If the user does not give the parameter -d, the program will read the file given in the input parameter (that does not mean that the file is actually called input, that is just a stand-in), it will store the DNA encoding in the file given by the output parameter, and will save the Huffman code in the file given by the huffman parameter. The Huffman encoding will be stored in a Comma Separated Values (CSV) file. To work with such files you should use the Python csv library.

If the user gives the parameter -d, the program will read the file given by the input parameter, will decode it using the Huffman code given by the huffman parameter, and will store the decoded result to the file given by the output parameter. Remember that a file can only be decoded correctly with the Huffman code that was used for its encoding.

### Examples

If the user gives:

python dna_store.py hello_world.txt hello_world_dna.txt hello_world_huffman.csv


using the file hello_world.txt, then the Huffman code will be stored in the file hello_world_huffman.csv and the encoded file will be hello_world_dna.txt.

If the user gives:

python dna_store.py 1984.txt 1984_dna.txt 1984_huffman.csv


with the file 1984.txt, then the Huffman code will be stored in the file 1984_huffman.csv and the encoded file will be 1984_dna.txt.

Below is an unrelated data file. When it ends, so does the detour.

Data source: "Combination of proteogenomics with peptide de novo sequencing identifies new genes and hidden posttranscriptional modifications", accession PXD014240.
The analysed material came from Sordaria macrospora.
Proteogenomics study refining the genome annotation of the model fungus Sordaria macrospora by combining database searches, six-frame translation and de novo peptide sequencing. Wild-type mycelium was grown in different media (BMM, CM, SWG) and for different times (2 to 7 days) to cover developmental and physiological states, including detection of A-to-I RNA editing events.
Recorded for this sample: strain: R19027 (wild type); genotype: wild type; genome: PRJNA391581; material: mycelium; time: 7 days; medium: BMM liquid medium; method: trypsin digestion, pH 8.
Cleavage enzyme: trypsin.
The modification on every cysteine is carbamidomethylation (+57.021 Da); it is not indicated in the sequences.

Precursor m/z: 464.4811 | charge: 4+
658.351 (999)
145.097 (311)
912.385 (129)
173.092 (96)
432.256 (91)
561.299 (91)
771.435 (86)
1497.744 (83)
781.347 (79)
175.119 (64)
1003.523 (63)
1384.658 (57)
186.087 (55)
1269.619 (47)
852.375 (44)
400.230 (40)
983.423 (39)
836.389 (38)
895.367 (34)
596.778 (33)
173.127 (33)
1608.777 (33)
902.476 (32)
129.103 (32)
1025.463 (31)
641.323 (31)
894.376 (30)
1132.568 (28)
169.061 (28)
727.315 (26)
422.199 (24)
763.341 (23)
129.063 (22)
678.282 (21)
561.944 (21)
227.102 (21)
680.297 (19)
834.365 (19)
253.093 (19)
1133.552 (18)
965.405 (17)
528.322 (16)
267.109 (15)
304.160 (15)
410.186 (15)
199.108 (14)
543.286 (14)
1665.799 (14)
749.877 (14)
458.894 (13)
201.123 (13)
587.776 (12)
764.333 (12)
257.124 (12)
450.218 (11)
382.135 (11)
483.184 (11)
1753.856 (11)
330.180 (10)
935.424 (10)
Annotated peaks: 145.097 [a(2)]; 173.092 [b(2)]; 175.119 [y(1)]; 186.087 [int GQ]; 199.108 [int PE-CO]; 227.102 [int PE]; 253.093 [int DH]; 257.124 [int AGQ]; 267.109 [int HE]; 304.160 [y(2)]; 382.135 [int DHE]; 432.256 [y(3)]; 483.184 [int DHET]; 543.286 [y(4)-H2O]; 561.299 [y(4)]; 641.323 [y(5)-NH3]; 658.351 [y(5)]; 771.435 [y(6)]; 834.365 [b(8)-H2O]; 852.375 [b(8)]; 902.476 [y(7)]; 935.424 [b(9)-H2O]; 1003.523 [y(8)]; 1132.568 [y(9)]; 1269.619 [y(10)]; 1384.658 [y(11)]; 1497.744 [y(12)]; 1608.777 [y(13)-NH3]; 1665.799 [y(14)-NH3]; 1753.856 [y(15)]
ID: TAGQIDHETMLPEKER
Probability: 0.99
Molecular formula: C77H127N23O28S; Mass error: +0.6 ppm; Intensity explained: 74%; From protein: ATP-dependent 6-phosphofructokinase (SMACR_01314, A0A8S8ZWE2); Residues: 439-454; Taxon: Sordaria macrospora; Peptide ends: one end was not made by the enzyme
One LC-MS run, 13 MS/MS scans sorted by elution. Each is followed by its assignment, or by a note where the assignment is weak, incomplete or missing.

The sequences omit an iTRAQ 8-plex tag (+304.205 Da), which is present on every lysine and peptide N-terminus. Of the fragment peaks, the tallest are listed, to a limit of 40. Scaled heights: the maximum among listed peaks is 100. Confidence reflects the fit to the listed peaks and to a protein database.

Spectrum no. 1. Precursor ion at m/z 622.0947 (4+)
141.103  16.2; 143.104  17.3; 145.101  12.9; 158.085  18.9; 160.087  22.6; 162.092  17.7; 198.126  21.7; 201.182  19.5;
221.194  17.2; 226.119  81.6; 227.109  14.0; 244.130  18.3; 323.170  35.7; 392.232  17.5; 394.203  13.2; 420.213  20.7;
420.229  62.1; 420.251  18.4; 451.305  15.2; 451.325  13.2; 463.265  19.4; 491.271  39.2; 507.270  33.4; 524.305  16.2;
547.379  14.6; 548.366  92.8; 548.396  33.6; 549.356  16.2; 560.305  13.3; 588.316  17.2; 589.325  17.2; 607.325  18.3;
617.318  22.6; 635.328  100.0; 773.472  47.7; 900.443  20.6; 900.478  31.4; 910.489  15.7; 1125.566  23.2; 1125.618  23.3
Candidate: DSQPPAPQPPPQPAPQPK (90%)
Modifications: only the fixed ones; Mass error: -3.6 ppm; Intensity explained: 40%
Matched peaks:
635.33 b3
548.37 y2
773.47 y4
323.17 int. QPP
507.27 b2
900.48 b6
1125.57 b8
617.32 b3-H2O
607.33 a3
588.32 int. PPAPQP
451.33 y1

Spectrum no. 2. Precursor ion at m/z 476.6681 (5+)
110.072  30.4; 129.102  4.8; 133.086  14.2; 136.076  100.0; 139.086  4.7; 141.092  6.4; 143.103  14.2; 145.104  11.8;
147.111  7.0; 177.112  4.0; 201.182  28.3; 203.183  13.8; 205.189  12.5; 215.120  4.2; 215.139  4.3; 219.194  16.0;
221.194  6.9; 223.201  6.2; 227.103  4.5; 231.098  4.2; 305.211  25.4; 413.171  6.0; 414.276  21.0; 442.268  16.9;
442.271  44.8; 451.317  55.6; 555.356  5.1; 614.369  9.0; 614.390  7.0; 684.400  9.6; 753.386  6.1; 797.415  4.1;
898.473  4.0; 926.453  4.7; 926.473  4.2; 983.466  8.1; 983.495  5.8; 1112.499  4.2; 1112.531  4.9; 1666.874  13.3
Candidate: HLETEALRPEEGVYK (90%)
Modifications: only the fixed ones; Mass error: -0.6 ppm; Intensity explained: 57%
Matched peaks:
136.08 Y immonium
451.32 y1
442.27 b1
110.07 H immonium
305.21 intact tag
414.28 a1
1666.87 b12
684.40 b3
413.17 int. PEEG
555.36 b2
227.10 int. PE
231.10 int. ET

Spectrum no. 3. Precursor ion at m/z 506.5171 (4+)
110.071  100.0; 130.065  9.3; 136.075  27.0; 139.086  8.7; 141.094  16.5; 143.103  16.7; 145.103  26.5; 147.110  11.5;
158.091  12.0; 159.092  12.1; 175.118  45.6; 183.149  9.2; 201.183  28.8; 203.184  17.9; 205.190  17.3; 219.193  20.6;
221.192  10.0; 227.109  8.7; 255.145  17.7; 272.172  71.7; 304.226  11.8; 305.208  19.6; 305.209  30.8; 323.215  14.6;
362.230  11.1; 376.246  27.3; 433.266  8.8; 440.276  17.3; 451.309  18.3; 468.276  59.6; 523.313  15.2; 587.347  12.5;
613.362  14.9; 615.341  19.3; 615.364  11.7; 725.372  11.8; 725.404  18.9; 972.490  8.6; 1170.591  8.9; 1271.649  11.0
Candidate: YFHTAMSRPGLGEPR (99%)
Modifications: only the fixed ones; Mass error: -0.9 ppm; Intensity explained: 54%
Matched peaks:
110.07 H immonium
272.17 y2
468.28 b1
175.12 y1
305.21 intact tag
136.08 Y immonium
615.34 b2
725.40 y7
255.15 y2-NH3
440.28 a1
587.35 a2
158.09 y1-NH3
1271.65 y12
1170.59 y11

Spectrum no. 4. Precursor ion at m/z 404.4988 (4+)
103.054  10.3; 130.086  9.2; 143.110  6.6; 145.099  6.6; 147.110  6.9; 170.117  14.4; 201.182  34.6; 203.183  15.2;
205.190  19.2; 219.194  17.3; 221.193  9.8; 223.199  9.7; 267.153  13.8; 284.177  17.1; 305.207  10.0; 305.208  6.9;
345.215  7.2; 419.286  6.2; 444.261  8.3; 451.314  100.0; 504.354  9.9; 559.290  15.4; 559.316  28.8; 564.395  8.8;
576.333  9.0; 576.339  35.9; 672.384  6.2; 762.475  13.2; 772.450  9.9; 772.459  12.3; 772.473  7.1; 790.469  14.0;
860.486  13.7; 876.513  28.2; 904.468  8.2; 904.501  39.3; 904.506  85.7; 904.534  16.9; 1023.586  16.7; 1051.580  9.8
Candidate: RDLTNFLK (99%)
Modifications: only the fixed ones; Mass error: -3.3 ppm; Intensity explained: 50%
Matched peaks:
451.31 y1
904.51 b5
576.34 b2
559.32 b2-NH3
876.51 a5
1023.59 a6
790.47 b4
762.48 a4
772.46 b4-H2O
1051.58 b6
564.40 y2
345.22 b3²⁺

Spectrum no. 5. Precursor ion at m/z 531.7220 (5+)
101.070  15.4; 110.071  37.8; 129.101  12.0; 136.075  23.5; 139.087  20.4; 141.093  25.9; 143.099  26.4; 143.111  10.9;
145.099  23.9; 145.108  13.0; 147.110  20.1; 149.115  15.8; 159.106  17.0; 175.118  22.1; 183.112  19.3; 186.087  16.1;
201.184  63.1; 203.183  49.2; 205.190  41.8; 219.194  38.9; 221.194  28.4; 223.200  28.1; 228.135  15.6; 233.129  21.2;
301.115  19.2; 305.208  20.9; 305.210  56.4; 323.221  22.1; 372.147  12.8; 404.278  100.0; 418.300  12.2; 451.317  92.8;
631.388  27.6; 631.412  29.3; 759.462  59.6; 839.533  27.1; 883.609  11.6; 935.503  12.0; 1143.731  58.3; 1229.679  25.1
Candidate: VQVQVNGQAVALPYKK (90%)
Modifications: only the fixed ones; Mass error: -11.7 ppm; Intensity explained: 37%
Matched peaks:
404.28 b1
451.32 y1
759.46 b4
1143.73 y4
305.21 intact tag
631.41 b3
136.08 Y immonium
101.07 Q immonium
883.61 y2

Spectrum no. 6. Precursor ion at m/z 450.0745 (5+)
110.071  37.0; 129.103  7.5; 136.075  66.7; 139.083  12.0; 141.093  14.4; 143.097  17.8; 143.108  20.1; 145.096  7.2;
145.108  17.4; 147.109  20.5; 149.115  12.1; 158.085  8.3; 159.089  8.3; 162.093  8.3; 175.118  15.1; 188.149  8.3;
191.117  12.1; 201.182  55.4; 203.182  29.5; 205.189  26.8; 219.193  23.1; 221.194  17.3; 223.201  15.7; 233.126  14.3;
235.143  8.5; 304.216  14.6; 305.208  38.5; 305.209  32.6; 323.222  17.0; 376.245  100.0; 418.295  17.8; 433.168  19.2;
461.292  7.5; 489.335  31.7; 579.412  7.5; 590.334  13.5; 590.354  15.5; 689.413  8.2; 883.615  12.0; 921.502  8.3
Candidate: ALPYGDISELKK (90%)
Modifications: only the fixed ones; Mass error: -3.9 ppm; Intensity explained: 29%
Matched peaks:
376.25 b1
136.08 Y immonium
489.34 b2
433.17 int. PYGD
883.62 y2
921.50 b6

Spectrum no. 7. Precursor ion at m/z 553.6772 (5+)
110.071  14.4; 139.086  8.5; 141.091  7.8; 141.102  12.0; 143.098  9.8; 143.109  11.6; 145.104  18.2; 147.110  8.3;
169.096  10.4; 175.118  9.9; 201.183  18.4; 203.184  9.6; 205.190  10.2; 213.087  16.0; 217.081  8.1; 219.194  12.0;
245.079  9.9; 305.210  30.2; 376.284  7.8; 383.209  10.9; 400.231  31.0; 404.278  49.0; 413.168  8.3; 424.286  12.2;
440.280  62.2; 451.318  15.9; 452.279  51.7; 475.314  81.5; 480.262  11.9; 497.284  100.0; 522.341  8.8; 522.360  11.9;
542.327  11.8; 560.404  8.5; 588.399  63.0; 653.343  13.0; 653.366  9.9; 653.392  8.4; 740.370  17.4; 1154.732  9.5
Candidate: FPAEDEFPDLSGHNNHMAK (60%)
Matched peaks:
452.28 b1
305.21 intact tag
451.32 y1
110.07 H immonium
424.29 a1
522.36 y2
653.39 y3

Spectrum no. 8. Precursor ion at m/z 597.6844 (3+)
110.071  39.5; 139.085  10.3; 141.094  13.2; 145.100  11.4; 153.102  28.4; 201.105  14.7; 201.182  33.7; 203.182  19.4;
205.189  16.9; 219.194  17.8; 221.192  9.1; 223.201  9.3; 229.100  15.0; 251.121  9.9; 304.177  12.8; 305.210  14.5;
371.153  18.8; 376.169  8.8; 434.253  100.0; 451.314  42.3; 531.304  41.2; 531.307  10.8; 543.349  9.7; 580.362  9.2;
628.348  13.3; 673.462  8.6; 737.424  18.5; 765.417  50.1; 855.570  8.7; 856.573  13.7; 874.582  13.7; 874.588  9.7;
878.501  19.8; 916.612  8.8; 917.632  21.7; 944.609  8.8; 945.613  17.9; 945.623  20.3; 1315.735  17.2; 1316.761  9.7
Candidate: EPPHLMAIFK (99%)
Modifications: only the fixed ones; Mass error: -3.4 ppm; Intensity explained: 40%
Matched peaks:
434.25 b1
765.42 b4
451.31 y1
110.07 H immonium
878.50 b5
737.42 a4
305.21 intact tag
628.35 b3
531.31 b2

If the user gives:

python dna_store.py -d 1984_dna.txt 1984_decoded.txt 1984_huffman.csv


the file 1984_decoded.txt must be exactly the same as the file 1984.txt.

### Notes on Implementation

Depending on how you implement the priority queue and the Huffman encoding, the results may differ from the ones shown above. That is fine. In any case, you can check that your program is correct by verifying that the decoding of an encoded file is the original file.

### Bibliography

1. Andy Extance. How DNA could store all the world's data. Nature, 537(7618):22–14, August 31 2016.
2. Nick Goldman, Paul Bertone, Chen, Siyuan, Dessimoz, Christophe, LeProust, Emily M., Sipos, Botond, and Ewan Birney. Towards practical, high-capacity, low-maintenance information storage in synthesized DNA. Nature, 494(7435):77–80, February 3 2013.